“Probably the most challenging was the fact that we did it in the middle of the whole pandemic,” Cooper said. “After we took the signs down and after we did the fundraiser, that’s when the whole lockdown started, so painting the sign and refurbishing it was basically done by me and my dad (Kerry Anglin). We couldn’t have a whole team of Scouts there to help us, but we still got it done.”

Another challenge was finding all the necessary materials to refurbish signs that were decades old, Cooper said.

“We had all the tools we needed but ordering the paint and stuff for all the signs was pretty difficult because a lot of the stuff was pretty obscure, and we had to find it online which took a long time,” Cooper said.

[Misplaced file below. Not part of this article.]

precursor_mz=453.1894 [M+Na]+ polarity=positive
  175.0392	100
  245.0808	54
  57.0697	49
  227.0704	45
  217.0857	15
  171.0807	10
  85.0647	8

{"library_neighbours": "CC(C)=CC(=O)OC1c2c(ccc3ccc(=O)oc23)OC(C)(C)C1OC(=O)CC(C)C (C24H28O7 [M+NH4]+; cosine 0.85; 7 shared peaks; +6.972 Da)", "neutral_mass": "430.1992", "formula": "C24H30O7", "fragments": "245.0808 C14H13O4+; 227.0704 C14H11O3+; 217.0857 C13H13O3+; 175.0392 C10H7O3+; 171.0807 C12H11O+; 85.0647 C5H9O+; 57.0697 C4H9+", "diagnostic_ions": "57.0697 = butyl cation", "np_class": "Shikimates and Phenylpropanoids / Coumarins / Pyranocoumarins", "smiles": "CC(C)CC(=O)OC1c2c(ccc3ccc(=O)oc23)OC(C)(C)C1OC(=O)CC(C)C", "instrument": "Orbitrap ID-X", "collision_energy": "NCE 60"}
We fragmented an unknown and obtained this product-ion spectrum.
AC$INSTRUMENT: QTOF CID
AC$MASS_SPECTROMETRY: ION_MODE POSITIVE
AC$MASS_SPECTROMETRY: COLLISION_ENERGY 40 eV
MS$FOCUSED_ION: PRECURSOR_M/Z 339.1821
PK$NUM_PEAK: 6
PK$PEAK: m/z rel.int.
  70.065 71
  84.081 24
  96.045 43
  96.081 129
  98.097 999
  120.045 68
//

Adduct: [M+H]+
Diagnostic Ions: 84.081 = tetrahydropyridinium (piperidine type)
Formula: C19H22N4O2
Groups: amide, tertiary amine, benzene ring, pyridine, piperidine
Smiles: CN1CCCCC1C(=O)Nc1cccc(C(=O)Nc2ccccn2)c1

Cooper, a sophomore at Louisburg High School, said parts came from all over.

“The paint and nuts and bolts were the only things we could get in the store,” Cooper said. “The new fiberglass panels we put on the lighted sign, we had to go on some random website (to order) — same with all the letters and stickers that we put on the sign.”

The project was a year in the making, said Cooper, a member of Louisburg Troop 101.

“We’ve had the idea to do it since last June, so it’s been about a year. We talked with the Legion about it in September, so I guess it’s been kind of official since then,” Cooper said. “But I didn’t actually start working on it until this February, so the project took about four months.”

Cooper said obtaining his Eagle has been a goal since he got into scouting. He joined the Cub Scouts in first grade and moved up to the Boy Scouts in fifth grade.

“I’ve just kind of always been told that it’s one of the best things you can do when I was young,” Cooper said. “My brother (Carter) got his Eagle about three years ago. And my dad always talked about how he never got his Eagle when he was in Scouts, so that motivated me even more.”